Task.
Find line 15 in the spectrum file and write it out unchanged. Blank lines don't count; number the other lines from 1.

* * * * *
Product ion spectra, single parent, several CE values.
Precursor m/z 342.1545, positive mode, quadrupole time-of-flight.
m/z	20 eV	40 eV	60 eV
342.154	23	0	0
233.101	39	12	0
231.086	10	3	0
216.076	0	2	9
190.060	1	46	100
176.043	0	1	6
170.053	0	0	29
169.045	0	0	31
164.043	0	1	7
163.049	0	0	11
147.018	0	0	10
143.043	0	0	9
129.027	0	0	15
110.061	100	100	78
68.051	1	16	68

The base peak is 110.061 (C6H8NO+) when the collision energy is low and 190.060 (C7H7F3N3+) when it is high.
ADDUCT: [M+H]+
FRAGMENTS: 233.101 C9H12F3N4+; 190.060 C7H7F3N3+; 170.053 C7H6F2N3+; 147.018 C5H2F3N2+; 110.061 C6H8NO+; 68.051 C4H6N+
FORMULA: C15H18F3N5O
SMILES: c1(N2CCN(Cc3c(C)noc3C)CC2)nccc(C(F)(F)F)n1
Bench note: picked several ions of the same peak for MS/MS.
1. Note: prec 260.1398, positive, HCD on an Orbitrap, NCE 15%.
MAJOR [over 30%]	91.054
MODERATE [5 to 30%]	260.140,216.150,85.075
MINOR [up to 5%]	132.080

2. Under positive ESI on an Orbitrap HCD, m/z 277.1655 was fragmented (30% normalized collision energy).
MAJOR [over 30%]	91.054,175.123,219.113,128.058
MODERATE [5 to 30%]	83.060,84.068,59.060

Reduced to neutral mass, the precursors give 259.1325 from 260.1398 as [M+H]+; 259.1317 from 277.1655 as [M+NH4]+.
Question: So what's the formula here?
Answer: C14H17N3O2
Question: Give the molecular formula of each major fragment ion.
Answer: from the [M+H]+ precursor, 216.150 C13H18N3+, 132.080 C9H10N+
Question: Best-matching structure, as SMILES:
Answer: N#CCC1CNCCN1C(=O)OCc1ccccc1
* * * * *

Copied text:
143.043	0	0	9